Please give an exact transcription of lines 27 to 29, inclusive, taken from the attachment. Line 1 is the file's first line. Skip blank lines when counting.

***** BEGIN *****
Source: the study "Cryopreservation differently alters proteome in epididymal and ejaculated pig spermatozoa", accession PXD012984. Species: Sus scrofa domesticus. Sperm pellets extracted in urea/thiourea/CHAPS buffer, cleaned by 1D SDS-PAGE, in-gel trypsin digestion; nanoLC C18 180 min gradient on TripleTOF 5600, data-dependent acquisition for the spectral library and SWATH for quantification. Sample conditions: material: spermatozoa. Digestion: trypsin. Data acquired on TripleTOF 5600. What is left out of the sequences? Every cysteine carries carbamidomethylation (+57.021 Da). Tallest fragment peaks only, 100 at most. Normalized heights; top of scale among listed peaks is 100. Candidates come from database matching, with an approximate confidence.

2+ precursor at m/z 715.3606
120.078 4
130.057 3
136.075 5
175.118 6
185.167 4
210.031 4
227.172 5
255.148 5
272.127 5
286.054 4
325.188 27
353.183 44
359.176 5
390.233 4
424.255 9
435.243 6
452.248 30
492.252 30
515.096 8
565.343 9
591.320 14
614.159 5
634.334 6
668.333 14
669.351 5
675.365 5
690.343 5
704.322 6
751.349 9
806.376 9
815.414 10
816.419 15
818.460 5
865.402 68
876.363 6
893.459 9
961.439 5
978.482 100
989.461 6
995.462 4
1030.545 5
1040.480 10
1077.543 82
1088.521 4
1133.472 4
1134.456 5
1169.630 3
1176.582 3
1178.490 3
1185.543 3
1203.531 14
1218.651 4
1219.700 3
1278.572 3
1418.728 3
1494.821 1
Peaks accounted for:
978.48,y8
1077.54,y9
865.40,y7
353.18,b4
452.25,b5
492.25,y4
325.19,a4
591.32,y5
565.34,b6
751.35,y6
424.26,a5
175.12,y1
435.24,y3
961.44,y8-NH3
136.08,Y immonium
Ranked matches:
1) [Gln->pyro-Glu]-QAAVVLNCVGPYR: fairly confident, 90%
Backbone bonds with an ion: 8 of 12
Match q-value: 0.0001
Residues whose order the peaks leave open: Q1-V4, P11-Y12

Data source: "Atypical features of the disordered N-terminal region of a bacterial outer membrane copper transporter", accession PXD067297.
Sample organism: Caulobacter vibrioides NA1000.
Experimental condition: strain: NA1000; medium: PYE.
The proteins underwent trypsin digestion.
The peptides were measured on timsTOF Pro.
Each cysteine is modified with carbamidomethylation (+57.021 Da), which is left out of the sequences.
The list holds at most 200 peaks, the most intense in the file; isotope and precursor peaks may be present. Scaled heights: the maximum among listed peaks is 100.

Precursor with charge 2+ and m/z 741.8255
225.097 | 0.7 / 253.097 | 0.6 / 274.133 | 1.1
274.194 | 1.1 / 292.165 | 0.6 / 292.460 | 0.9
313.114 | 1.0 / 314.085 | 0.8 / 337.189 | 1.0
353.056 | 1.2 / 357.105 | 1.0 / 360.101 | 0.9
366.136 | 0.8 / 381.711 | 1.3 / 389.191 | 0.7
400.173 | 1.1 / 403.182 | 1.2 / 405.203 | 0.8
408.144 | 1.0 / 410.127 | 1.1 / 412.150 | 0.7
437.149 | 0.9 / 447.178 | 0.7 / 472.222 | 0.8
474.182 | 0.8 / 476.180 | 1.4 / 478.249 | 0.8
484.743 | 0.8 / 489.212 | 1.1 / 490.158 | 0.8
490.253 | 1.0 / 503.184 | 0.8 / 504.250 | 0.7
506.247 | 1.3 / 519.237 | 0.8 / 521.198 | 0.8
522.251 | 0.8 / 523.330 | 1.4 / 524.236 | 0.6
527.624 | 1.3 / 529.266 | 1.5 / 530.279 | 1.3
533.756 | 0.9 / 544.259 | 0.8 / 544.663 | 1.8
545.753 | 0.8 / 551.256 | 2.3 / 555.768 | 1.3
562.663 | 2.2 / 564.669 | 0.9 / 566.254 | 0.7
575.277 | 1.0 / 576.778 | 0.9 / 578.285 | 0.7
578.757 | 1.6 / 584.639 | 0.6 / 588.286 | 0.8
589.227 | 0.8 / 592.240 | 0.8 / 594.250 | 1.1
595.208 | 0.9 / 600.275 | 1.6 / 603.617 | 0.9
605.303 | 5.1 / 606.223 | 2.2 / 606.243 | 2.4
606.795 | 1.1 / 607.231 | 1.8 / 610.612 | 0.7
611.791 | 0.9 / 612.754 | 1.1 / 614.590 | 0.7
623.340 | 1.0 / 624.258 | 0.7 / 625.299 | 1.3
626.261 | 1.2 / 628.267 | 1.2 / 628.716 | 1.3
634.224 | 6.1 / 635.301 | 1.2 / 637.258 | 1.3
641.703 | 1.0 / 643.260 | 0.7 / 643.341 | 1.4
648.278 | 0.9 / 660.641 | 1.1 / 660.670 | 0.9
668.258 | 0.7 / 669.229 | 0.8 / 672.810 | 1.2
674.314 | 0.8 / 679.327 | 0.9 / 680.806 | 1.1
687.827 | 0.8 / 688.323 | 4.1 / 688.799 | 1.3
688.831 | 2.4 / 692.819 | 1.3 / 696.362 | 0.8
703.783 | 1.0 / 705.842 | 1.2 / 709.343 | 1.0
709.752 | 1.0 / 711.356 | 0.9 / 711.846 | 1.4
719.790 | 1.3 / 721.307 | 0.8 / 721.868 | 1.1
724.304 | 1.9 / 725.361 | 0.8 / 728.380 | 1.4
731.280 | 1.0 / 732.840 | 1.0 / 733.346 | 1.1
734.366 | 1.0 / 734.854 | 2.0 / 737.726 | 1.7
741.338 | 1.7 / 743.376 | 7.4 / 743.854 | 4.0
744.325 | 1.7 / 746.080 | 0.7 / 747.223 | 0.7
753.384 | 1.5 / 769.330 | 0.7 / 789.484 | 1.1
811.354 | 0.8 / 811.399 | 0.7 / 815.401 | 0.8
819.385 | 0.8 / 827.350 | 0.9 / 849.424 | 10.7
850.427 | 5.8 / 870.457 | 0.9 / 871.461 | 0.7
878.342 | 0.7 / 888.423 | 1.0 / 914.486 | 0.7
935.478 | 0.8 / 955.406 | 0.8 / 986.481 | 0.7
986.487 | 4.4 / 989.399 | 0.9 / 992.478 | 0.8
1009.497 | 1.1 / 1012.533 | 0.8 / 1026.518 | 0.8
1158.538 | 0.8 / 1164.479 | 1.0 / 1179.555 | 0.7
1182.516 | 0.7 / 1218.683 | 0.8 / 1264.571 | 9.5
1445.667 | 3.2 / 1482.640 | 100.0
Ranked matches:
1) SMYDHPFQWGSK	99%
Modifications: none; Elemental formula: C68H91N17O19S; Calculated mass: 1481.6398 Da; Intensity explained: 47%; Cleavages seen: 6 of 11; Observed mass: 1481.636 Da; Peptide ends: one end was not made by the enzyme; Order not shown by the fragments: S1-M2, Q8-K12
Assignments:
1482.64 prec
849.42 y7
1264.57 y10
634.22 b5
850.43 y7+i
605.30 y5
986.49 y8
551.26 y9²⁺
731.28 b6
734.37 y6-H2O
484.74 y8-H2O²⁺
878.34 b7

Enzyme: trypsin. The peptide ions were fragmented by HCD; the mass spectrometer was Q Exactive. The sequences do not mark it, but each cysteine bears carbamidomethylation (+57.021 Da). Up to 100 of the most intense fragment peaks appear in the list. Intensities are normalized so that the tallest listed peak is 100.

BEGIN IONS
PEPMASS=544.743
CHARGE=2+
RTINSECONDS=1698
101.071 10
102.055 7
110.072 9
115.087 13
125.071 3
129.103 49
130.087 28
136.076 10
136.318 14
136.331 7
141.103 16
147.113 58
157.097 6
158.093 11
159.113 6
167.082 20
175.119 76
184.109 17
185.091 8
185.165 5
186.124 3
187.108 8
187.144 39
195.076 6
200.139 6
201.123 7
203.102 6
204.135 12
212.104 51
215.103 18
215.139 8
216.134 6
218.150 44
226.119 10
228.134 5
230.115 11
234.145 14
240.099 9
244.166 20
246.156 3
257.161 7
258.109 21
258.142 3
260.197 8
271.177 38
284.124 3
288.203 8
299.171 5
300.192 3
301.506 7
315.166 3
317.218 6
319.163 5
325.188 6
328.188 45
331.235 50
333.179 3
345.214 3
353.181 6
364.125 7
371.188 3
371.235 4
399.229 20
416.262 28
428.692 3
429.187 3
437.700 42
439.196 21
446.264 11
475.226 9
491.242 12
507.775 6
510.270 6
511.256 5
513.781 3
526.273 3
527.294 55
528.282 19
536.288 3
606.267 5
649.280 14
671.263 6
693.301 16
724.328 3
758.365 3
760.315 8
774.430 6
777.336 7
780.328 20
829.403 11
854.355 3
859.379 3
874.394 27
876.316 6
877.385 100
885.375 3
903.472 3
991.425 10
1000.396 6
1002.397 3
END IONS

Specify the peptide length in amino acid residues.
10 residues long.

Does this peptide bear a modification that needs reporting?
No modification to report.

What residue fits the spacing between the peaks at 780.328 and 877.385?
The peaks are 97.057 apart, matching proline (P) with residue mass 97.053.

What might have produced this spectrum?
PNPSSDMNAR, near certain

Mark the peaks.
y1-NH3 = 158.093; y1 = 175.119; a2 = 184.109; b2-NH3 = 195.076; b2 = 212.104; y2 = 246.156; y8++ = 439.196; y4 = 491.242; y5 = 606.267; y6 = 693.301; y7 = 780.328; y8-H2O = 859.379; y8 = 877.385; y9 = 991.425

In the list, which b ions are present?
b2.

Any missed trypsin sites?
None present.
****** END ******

669.351 5
675.365 5
690.343 5